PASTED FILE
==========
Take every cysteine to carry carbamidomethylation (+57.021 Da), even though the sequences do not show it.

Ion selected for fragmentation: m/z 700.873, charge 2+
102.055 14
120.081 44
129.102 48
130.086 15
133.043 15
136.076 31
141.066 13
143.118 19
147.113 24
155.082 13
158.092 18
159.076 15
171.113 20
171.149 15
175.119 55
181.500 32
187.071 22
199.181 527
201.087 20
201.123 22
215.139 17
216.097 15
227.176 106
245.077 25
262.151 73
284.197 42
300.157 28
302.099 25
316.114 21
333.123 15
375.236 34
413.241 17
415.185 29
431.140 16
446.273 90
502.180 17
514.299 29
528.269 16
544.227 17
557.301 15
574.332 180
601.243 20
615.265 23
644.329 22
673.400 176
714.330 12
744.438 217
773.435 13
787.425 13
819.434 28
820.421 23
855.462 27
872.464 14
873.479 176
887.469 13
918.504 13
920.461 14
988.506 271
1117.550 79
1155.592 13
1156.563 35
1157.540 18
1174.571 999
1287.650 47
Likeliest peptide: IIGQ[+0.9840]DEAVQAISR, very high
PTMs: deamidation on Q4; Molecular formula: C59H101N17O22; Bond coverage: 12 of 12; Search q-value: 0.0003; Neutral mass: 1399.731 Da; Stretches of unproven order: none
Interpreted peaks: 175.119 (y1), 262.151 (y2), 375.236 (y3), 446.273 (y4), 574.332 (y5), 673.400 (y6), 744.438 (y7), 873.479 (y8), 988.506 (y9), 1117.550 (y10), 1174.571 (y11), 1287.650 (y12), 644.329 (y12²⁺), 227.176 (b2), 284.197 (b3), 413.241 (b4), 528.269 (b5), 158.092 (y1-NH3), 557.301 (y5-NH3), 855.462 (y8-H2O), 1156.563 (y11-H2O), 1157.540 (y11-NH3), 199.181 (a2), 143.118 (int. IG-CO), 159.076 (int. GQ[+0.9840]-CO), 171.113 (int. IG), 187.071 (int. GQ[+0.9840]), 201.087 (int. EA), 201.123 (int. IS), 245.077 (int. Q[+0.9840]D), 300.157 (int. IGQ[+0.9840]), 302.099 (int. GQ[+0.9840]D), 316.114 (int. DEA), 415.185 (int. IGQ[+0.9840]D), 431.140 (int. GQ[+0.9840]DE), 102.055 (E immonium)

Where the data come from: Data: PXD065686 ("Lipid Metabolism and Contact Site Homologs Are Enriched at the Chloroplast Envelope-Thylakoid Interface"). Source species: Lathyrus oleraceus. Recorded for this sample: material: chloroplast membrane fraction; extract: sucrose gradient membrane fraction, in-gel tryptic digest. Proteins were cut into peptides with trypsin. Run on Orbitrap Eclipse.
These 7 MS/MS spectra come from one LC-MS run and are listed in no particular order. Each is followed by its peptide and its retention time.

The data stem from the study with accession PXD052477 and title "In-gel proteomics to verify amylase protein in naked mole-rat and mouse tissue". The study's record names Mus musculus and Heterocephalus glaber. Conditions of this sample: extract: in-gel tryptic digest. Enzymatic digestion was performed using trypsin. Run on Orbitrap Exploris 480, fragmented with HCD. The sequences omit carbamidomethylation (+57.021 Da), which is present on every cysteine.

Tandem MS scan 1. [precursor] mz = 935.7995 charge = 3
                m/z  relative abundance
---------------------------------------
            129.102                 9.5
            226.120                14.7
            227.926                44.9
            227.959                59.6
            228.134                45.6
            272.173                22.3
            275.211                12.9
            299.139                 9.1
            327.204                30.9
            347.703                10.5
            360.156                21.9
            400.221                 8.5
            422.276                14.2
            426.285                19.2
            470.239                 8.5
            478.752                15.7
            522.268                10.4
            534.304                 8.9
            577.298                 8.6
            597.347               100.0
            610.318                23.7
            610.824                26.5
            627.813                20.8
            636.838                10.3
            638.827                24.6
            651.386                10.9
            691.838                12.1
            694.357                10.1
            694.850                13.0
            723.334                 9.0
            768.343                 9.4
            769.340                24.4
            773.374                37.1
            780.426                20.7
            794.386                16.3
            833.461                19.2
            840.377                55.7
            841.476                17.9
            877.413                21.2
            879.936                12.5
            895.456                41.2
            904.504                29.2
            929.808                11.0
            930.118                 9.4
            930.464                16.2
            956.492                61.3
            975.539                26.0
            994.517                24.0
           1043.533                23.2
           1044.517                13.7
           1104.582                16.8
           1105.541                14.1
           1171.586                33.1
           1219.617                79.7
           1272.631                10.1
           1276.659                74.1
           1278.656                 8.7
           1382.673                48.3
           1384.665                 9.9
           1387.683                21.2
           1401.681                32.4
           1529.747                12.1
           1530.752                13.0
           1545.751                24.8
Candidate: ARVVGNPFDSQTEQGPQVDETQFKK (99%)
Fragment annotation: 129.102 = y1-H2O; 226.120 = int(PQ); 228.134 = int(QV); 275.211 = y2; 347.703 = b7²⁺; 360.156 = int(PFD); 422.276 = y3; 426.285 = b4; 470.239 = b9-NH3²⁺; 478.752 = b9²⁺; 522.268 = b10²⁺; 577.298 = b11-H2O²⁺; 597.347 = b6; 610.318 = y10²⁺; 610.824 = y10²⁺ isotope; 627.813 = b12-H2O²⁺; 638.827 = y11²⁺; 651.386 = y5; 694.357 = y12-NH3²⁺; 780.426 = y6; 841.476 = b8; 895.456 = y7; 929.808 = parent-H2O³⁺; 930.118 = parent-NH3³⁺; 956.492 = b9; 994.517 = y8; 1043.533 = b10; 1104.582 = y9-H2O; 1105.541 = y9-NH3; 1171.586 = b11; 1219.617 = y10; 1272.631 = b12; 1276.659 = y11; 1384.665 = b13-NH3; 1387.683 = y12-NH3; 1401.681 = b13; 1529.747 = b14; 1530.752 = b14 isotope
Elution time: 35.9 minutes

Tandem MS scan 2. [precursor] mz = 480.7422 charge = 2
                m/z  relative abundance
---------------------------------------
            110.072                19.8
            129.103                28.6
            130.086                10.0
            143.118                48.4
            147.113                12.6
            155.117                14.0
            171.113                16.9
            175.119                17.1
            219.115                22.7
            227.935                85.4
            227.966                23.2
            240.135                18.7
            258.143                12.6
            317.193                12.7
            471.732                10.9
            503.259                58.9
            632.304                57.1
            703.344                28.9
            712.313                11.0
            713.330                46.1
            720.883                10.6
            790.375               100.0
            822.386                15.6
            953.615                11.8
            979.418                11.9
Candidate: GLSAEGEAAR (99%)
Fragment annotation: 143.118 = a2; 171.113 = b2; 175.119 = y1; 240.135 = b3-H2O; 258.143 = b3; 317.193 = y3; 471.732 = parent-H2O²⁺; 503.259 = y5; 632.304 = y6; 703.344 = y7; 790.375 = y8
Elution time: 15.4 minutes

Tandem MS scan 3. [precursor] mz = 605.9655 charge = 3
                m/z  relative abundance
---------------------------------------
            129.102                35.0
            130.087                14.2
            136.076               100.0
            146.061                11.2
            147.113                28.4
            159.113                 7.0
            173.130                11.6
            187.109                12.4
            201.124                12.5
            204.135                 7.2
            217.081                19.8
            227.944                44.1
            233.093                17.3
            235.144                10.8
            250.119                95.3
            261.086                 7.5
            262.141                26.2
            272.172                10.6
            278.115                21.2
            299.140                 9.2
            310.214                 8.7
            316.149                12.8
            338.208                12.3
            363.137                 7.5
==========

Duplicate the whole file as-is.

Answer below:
Take every cysteine to carry carbamidomethylation (+57.021 Da), even though the sequences do not show it.

Ion selected for fragmentation: m/z 700.873, charge 2+
102.055 14
120.081 44
129.102 48
130.086 15
133.043 15
136.076 31
141.066 13
143.118 19
147.113 24
155.082 13
158.092 18
159.076 15
171.113 20
171.149 15
175.119 55
181.500 32
187.071 22
199.181 527
201.087 20
201.123 22
215.139 17
216.097 15
227.176 106
245.077 25
262.151 73
284.197 42
300.157 28
302.099 25
316.114 21
333.123 15
375.236 34
413.241 17
415.185 29
431.140 16
446.273 90
502.180 17
514.299 29
528.269 16
544.227 17
557.301 15
574.332 180
601.243 20
615.265 23
644.329 22
673.400 176
714.330 12
744.438 217
773.435 13
787.425 13
819.434 28
820.421 23
855.462 27
872.464 14
873.479 176
887.469 13
918.504 13
920.461 14
988.506 271
1117.550 79
1155.592 13
1156.563 35
1157.540 18
1174.571 999
1287.650 47
Likeliest peptide: IIGQ[+0.9840]DEAVQAISR, very high
PTMs: deamidation on Q4; Molecular formula: C59H101N17O22; Bond coverage: 12 of 12; Search q-value: 0.0003; Neutral mass: 1399.731 Da; Stretches of unproven order: none
Interpreted peaks: 175.119 (y1), 262.151 (y2), 375.236 (y3), 446.273 (y4), 574.332 (y5), 673.400 (y6), 744.438 (y7), 873.479 (y8), 988.506 (y9), 1117.550 (y10), 1174.571 (y11), 1287.650 (y12), 644.329 (y12²⁺), 227.176 (b2), 284.197 (b3), 413.241 (b4), 528.269 (b5), 158.092 (y1-NH3), 557.301 (y5-NH3), 855.462 (y8-H2O), 1156.563 (y11-H2O), 1157.540 (y11-NH3), 199.181 (a2), 143.118 (int. IG-CO), 159.076 (int. GQ[+0.9840]-CO), 171.113 (int. IG), 187.071 (int. GQ[+0.9840]), 201.087 (int. EA), 201.123 (int. IS), 245.077 (int. Q[+0.9840]D), 300.157 (int. IGQ[+0.9840]), 302.099 (int. GQ[+0.9840]D), 316.114 (int. DEA), 415.185 (int. IGQ[+0.9840]D), 431.140 (int. GQ[+0.9840]DE), 102.055 (E immonium)

Where the data come from: Data: PXD065686 ("Lipid Metabolism and Contact Site Homologs Are Enriched at the Chloroplast Envelope-Thylakoid Interface"). Source species: Lathyrus oleraceus. Recorded for this sample: material: chloroplast membrane fraction; extract: sucrose gradient membrane fraction, in-gel tryptic digest. Proteins were cut into peptides with trypsin. Run on Orbitrap Eclipse.
These 7 MS/MS spectra come from one LC-MS run and are listed in no particular order. Each is followed by its peptide and its retention time.

The data stem from the study with accession PXD052477 and title "In-gel proteomics to verify amylase protein in naked mole-rat and mouse tissue". The study's record names Mus musculus and Heterocephalus glaber. Conditions of this sample: extract: in-gel tryptic digest. Enzymatic digestion was performed using trypsin. Run on Orbitrap Exploris 480, fragmented with HCD. The sequences omit carbamidomethylation (+57.021 Da), which is present on every cysteine.

Tandem MS scan 1. [precursor] mz = 935.7995 charge = 3
                m/z  relative abundance
---------------------------------------
            129.102                 9.5
            226.120                14.7
            227.926                44.9
            227.959                59.6
            228.134                45.6
            272.173                22.3
            275.211                12.9
            299.139                 9.1
            327.204                30.9
            347.703                10.5
            360.156                21.9
            400.221                 8.5
            422.276                14.2
            426.285                19.2
            470.239                 8.5
            478.752                15.7
            522.268                10.4
            534.304                 8.9
            577.298                 8.6
            597.347               100.0
            610.318                23.7
            610.824                26.5
            627.813                20.8
            636.838                10.3
            638.827                24.6
            651.386                10.9
            691.838                12.1
            694.357                10.1
            694.850                13.0
            723.334                 9.0
            768.343                 9.4
            769.340                24.4
            773.374                37.1
            780.426                20.7
            794.386                16.3
            833.461                19.2
            840.377                55.7
            841.476                17.9
            877.413                21.2
            879.936                12.5
            895.456                41.2
            904.504                29.2
            929.808                11.0
            930.118                 9.4
            930.464                16.2
            956.492                61.3
            975.539                26.0
            994.517                24.0
           1043.533                23.2
           1044.517                13.7
           1104.582                16.8
           1105.541                14.1
           1171.586                33.1
           1219.617                79.7
           1272.631                10.1
           1276.659                74.1
           1278.656                 8.7
           1382.673                48.3
           1384.665                 9.9
           1387.683                21.2
           1401.681                32.4
           1529.747                12.1
           1530.752                13.0
           1545.751                24.8
Candidate: ARVVGNPFDSQTEQGPQVDETQFKK (99%)
Fragment annotation: 129.102 = y1-H2O; 226.120 = int(PQ); 228.134 = int(QV); 275.211 = y2; 347.703 = b7²⁺; 360.156 = int(PFD); 422.276 = y3; 426.285 = b4; 470.239 = b9-NH3²⁺; 478.752 = b9²⁺; 522.268 = b10²⁺; 577.298 = b11-H2O²⁺; 597.347 = b6; 610.318 = y10²⁺; 610.824 = y10²⁺ isotope; 627.813 = b12-H2O²⁺; 638.827 = y11²⁺; 651.386 = y5; 694.357 = y12-NH3²⁺; 780.426 = y6; 841.476 = b8; 895.456 = y7; 929.808 = parent-H2O³⁺; 930.118 = parent-NH3³⁺; 956.492 = b9; 994.517 = y8; 1043.533 = b10; 1104.582 = y9-H2O; 1105.541 = y9-NH3; 1171.586 = b11; 1219.617 = y10; 1272.631 = b12; 1276.659 = y11; 1384.665 = b13-NH3; 1387.683 = y12-NH3; 1401.681 = b13; 1529.747 = b14; 1530.752 = b14 isotope
Elution time: 35.9 minutes

Tandem MS scan 2. [precursor] mz = 480.7422 charge = 2
                m/z  relative abundance
---------------------------------------
            110.072                19.8
            129.103                28.6
            130.086                10.0
            143.118                48.4
            147.113                12.6
            155.117                14.0
            171.113                16.9
            175.119                17.1
            219.115                22.7
            227.935                85.4
            227.966                23.2
            240.135                18.7
            258.143                12.6
            317.193                12.7
            471.732                10.9
            503.259                58.9
            632.304                57.1
            703.344                28.9
            712.313                11.0
            713.330                46.1
            720.883                10.6
            790.375               100.0
            822.386                15.6
            953.615                11.8
            979.418                11.9
Candidate: GLSAEGEAAR (99%)
Fragment annotation: 143.118 = a2; 171.113 = b2; 175.119 = y1; 240.135 = b3-H2O; 258.143 = b3; 317.193 = y3; 471.732 = parent-H2O²⁺; 503.259 = y5; 632.304 = y6; 703.344 = y7; 790.375 = y8
Elution time: 15.4 minutes

Tandem MS scan 3. [precursor] mz = 605.9655 charge = 3
                m/z  relative abundance
---------------------------------------
            129.102                35.0
            130.087                14.2
            136.076               100.0
            146.061                11.2
            147.113                28.4
            159.113                 7.0
            173.130                11.6
            187.109                12.4
            201.124                12.5
            204.135                 7.2
            217.081                19.8
            227.944                44.1
            233.093                17.3
            235.144                10.8
            250.119                95.3
            261.086                 7.5
            262.141                26.2
            272.172                10.6
            278.115                21.2
            299.140                 9.2
            310.214                 8.7
            316.149                12.8
            338.208                12.3
            363.137                 7.5